Appleton's Cyclopedia of American Biography, edited by James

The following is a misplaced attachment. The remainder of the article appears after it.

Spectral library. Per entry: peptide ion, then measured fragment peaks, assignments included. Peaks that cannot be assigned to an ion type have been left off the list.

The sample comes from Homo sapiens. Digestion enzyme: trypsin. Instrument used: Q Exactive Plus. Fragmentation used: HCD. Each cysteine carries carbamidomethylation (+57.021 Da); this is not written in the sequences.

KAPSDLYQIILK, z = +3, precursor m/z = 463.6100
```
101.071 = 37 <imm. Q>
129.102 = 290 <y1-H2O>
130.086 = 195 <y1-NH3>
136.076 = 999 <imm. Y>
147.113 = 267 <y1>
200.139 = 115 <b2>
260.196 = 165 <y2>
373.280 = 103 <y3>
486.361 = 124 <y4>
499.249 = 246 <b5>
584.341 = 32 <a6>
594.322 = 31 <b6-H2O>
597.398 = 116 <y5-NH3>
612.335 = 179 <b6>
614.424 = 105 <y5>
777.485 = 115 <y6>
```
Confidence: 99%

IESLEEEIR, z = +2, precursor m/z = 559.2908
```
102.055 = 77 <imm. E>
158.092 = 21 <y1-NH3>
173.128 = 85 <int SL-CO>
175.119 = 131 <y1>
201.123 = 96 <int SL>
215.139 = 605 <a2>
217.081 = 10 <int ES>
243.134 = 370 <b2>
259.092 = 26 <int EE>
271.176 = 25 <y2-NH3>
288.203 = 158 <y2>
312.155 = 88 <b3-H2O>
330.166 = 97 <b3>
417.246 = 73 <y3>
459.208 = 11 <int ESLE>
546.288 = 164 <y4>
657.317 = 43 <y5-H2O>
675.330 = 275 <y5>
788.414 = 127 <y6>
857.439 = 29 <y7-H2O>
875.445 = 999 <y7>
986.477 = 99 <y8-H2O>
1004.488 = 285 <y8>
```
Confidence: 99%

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MACON, Nathaniel, statesman, born in Warren county, North Carolina, 17 December, 1757; died there, 29 June, 1837. He was a student at Princeton at the beginning of the Revolution, but left in 1777 to serve as a private in a company of volunteers. On his return to North Carolina he began the study of law, but soon re-enlisted as a volunteer, and, although several offices were urged on him, continued a private under his brother, Colonel John Macon, until the provisional treaty of 1782, serving at the surrender of Fort Moultrie, the fall of Charleston, the rout at Camden, and with General Nathaniel Greene in his retreat across Carolina. During this campaign he was elected without his knowledge to the North Carolina senate, but at first declined, alleging that he "had seen the faces of the British many times, but never their backs, and he intended to stay in the army until he did." But being urged by General Greene to accept, as the country needed legislators at that time more than private soldiers, he left the army, refusing a pension and all pay for his military service. He continued in the state senate till 1785, was employed on the most important committees, and advocated pledging the state to redeem her paper issues. During this period he settled on a plantation on the Roanoke river, in Warren county, which remained his home throughout his life. When the United States constitution was first submitted to the vote of North Carolina, he opposed it as conferring too much power on the new government. He was elected to the 2d congress as a Democrat, and was successively re-elected without opposition, serving from 1791 till 1815, when he became United States senator, and continued in that office till 1828. From 1801 till 1806 he was speaker of the house, and twice during the administration of Jefferson declined the office of post-master-general. In congress he voted for the embargo and for the declaration of war against Great Britain, but held that the war should be defensive only, and refused to enlarge the naval force beyond what was necessary to guard the coast, also opposing fortification and privateering. He voted against all schemes of internal improvement, spoke in 1795 against a grant of lands to Count de Grasse, and in 1824 against that to Lafayette in recognition of his services during the Revolution. Although he was frequently offered high executive office, he refused whatever was not the gift of the people or their immediate representatives in the legislature. He received the twenty-four electoral votes of Virginia in 1824 for the vice-presidency, and from 1825 till 1827 was president pro tempore of the senate. During his political career of fifty-seven years he never recommended any of his faro-fly to public office. His speeches were short and to the point, and Thomas H. Benton says of him that he "spoke more good sense while getting in his chair and getting out of it than many delivered in long and elaborate speeches." He was a "strict, severe, and stringent "Democrat of the Jeffersonian school. His two last public services were in the Constitutional convention of North Carolina in 1835 and as presidential elector on the Van Buren and Johnson ticket in 1837. In the former he opposed giving the ballot to free negroes, a land qualification for voters, state control of works of internal improvement, and all religious tests as a condition of holding office, and was in favor of voting viva voce at all elections. He believed that a state could not nullify and remain in the Union, but that a state could secede. He was the intimate friend of Thomas Jefferson, James Madison, and John Randolph of Roanoke. Randolph said of him in his will" He is the wisest, the purest, and the best man that I ever knew." Mr. Macon died after a few hours' illness, but had already given directions to a neighbor to make for him a plain coffin, to be paid for before his interment, had selected for his grave a barren ridge where the plough would never come, and ordered the spot to be marked by a pile of loose stones from an adjoining field. His death-bed is described by Benton as that "of Socrates, all but the hemlock." He was a student of few books but the Bible, and. though suspicious of reform and prejudiced against all innovations, was of singularly pure character and life. A sketch of him was published by Edward R. Cotton (Baltimore, 1840).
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